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Interfaces No. 3 - Call for papers "Rediscovery and Canonization - The Roman Classics in the Middle Ages"


E' online a questo indirizzo il Call for papers per il secondo numero di "Interfaces: A Journal of Medieval European Literatures", la rivista di medievistica pubblicata dal nostro Dipartimento in collaborazione con il Centre for Medieval Literature anglo-danese di York e Odense.



Rediscovery and Canonization

The Roman Classics in the Middle Ages


Deadline August 15, 2016


Partly building on Carolingian foundations, the major Roman classical authors were truly rediscovered and canonized for posterity in the eleventh and twelfth centuries. The study of this extraordinary phenomenon – Christian schools making pagan authors central without much apparent need for them – continues to fascinate.

The monumental basic study of this rediscovery, Birger Munk Olsen’s L‘Étude des auteurs classiques (4 vols in 6 parts, 1982-2014) has now been completed (except for a vol. 5 with addenda and corrigenda) and provides the firm reference point for all future study within the field.

Issue No. 3 of Interfaces will be headed by a paper by Birger Munk Olsen, “Comment peut-on déterminer la popularité d’un texte au Moyen Âge?” and the bulk of the issue will be taken up by papers given at a conference at the Centre for Medieval Literature in Odense in 2015 (with Rita Copeland, Jean-Yves Tilliette, Monika Otter, Julia Crick, Francine Mora, Marek Kretschmer, Michele Campopiano, Jaakko Tahkokallio, Venetia Bridges, Mia Münster-Swendsen, Margareta Fredborg, Wim Verbaal, and Irene Salvo García).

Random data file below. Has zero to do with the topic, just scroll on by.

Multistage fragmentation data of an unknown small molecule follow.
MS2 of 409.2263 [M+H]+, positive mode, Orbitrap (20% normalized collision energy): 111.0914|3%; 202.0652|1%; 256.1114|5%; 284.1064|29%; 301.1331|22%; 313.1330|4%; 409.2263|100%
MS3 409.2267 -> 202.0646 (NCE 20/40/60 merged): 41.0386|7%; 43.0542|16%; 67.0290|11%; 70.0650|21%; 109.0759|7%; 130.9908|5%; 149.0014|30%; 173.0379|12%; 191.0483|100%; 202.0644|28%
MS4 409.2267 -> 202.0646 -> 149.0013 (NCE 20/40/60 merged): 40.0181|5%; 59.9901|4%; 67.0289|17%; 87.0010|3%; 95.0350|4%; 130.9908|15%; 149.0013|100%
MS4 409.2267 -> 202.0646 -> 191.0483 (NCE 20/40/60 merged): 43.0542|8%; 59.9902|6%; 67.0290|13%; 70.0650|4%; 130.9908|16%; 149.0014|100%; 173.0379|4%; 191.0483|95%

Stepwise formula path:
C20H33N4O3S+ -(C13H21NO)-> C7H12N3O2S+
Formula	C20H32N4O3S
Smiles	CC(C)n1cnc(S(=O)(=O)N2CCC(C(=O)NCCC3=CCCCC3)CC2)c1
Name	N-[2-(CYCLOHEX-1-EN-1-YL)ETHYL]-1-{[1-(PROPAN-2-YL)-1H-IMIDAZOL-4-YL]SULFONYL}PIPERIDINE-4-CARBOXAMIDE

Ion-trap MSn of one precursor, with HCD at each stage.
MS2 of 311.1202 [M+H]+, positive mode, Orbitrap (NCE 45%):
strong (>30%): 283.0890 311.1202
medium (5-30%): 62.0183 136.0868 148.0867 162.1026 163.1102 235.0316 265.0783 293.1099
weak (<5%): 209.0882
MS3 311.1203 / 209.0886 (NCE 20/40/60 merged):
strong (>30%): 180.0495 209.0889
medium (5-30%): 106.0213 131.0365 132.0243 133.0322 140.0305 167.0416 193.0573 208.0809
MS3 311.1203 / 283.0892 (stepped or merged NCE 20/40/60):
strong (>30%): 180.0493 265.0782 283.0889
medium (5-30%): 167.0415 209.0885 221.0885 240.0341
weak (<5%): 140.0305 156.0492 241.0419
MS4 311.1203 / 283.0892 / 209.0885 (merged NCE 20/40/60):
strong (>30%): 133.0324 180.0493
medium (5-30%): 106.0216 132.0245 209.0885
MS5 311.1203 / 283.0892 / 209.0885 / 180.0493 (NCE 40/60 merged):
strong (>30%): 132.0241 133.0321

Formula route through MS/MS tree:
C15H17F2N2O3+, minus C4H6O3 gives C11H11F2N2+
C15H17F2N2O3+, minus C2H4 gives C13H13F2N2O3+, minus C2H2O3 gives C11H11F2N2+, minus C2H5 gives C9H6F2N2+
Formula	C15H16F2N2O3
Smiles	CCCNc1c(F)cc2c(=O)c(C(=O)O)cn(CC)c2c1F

We welcome further contributions on the theme of rediscovery and canonization of the Roman classics – theoretical, institutional, book-historical, philological, literary, and historical.

Papers can either focus on the early period covered by Munk Olsen (11th-12th centuries) and the initial dynamic that introduced the Roman classics into the wider curriculum or, alternatively, on some aspect of engaging with the classics in the 13th and 14th centuries. It is also possible to focus on translations of Latin classics, e.g. into Greek. We are looking forward to an issue which include studies both on Latin literature and learning and on texts in other languages – which can frame the discussion ahead in terms that step beyond the traditional boundaries established by the concepts of Renaissance(s) and Humanism.

Interfaces invites papers in English, French, German, Italian, or Spanish.